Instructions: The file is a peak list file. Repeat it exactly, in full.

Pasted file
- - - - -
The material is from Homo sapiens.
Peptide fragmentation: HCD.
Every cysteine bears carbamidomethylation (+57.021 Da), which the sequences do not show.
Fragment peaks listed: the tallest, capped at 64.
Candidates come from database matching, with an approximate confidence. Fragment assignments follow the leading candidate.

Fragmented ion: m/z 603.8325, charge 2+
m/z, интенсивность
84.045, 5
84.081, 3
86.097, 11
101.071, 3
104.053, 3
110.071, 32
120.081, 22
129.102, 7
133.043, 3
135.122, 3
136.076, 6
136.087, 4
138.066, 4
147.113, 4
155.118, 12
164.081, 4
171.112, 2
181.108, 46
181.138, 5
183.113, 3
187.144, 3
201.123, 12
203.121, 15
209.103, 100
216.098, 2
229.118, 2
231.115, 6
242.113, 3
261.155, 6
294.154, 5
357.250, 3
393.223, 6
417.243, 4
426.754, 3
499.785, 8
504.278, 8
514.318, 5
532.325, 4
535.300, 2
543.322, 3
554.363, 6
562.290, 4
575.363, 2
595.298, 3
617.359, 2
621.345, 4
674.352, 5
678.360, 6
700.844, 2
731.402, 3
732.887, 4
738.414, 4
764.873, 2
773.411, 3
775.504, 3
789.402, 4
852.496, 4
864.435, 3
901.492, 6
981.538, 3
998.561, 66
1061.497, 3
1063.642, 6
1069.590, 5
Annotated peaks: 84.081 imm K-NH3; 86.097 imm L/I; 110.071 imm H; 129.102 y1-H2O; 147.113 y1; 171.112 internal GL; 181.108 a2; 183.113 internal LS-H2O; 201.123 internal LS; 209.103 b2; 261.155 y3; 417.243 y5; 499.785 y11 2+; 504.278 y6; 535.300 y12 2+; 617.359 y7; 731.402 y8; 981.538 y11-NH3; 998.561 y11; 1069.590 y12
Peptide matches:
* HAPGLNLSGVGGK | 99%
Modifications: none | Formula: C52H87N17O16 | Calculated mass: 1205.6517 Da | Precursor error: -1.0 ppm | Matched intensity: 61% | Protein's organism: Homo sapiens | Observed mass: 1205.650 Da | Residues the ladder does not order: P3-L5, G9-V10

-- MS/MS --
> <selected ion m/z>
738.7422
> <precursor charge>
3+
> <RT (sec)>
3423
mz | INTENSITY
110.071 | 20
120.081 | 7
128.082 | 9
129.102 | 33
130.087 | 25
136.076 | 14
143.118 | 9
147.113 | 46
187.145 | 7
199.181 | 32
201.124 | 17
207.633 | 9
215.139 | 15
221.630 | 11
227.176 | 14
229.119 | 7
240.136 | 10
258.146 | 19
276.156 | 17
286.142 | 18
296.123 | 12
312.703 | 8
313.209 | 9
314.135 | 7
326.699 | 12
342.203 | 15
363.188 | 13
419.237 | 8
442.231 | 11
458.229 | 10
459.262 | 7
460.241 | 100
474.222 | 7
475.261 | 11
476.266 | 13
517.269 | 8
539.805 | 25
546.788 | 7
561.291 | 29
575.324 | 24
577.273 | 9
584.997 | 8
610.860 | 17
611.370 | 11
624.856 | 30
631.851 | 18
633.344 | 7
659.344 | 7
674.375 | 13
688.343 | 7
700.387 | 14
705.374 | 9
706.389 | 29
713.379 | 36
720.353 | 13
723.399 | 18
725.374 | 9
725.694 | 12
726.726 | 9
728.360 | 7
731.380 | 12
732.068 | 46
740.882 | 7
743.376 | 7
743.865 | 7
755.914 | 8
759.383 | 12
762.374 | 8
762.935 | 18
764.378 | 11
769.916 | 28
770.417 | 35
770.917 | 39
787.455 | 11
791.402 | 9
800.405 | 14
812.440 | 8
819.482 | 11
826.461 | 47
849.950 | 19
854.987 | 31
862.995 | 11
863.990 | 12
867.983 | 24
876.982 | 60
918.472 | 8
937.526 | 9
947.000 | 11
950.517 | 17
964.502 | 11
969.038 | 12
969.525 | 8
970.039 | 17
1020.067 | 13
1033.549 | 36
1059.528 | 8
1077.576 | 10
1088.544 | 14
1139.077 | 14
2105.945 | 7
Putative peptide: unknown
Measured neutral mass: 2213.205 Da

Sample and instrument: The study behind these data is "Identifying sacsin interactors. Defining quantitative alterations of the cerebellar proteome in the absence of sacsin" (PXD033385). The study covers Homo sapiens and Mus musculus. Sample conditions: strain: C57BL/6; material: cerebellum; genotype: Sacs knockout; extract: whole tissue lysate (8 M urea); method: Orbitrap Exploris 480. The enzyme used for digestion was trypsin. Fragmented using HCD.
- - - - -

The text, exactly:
The material is from Homo sapiens.
Peptide fragmentation: HCD.
Every cysteine bears carbamidomethylation (+57.021 Da), which the sequences do not show.
Fragment peaks listed: the tallest, capped at 64.
Candidates come from database matching, with an approximate confidence. Fragment assignments follow the leading candidate.

Fragmented ion: m/z 603.8325, charge 2+
m/z, интенсивность
84.045, 5
84.081, 3
86.097, 11
101.071, 3
104.053, 3
110.071, 32
120.081, 22
129.102, 7
133.043, 3
135.122, 3
136.076, 6
136.087, 4
138.066, 4
147.113, 4
155.118, 12
164.081, 4
171.112, 2
181.108, 46
181.138, 5
183.113, 3
187.144, 3
201.123, 12
203.121, 15
209.103, 100
216.098, 2
229.118, 2
231.115, 6
242.113, 3
261.155, 6
294.154, 5
357.250, 3
393.223, 6
417.243, 4
426.754, 3
499.785, 8
504.278, 8
514.318, 5
532.325, 4
535.300, 2
543.322, 3
554.363, 6
562.290, 4
575.363, 2
595.298, 3
617.359, 2
621.345, 4
674.352, 5
678.360, 6
700.844, 2
731.402, 3
732.887, 4
738.414, 4
764.873, 2
773.411, 3
775.504, 3
789.402, 4
852.496, 4
864.435, 3
901.492, 6
981.538, 3
998.561, 66
1061.497, 3
1063.642, 6
1069.590, 5
Annotated peaks: 84.081 imm K-NH3; 86.097 imm L/I; 110.071 imm H; 129.102 y1-H2O; 147.113 y1; 171.112 internal GL; 181.108 a2; 183.113 internal LS-H2O; 201.123 internal LS; 209.103 b2; 261.155 y3; 417.243 y5; 499.785 y11 2+; 504.278 y6; 535.300 y12 2+; 617.359 y7; 731.402 y8; 981.538 y11-NH3; 998.561 y11; 1069.590 y12
Peptide matches:
* HAPGLNLSGVGGK | 99%
Modifications: none | Formula: C52H87N17O16 | Calculated mass: 1205.6517 Da | Precursor error: -1.0 ppm | Matched intensity: 61% | Protein's organism: Homo sapiens | Observed mass: 1205.650 Da | Residues the ladder does not order: P3-L5, G9-V10

-- MS/MS --
> <selected ion m/z>
738.7422
> <precursor charge>
3+
> <RT (sec)>
3423
mz | INTENSITY
110.071 | 20
120.081 | 7
128.082 | 9
129.102 | 33
130.087 | 25
136.076 | 14
143.118 | 9
147.113 | 46
187.145 | 7
199.181 | 32
201.124 | 17
207.633 | 9
215.139 | 15
221.630 | 11
227.176 | 14
229.119 | 7
240.136 | 10
258.146 | 19
276.156 | 17
286.142 | 18
296.123 | 12
312.703 | 8
313.209 | 9
314.135 | 7
326.699 | 12
342.203 | 15
363.188 | 13
419.237 | 8
442.231 | 11
458.229 | 10
459.262 | 7
460.241 | 100
474.222 | 7
475.261 | 11
476.266 | 13
517.269 | 8
539.805 | 25
546.788 | 7
561.291 | 29
575.324 | 24
577.273 | 9
584.997 | 8
610.860 | 17
611.370 | 11
624.856 | 30
631.851 | 18
633.344 | 7
659.344 | 7
674.375 | 13
688.343 | 7
700.387 | 14
705.374 | 9
706.389 | 29
713.379 | 36
720.353 | 13
723.399 | 18
725.374 | 9
725.694 | 12
726.726 | 9
728.360 | 7
731.380 | 12
732.068 | 46
740.882 | 7
743.376 | 7
743.865 | 7
755.914 | 8
759.383 | 12
762.374 | 8
762.935 | 18
764.378 | 11
769.916 | 28
770.417 | 35
770.917 | 39
787.455 | 11
791.402 | 9
800.405 | 14
812.440 | 8
819.482 | 11
826.461 | 47
849.950 | 19
854.987 | 31
862.995 | 11
863.990 | 12
867.983 | 24
876.982 | 60
918.472 | 8
937.526 | 9
947.000 | 11
950.517 | 17
964.502 | 11
969.038 | 12
969.525 | 8
970.039 | 17
1020.067 | 13
1033.549 | 36
1059.528 | 8
1077.576 | 10
1088.544 | 14
1139.077 | 14
2105.945 | 7
Putative peptide: unknown
Measured neutral mass: 2213.205 Da

Sample and instrument: The study behind these data is "Identifying sacsin interactors. Defining quantitative alterations of the cerebellar proteome in the absence of sacsin" (PXD033385). The study covers Homo sapiens and Mus musculus. Sample conditions: strain: C57BL/6; material: cerebellum; genotype: Sacs knockout; extract: whole tissue lysate (8 M urea); method: Orbitrap Exploris 480. The enzyme used for digestion was trypsin. Fragmented using HCD.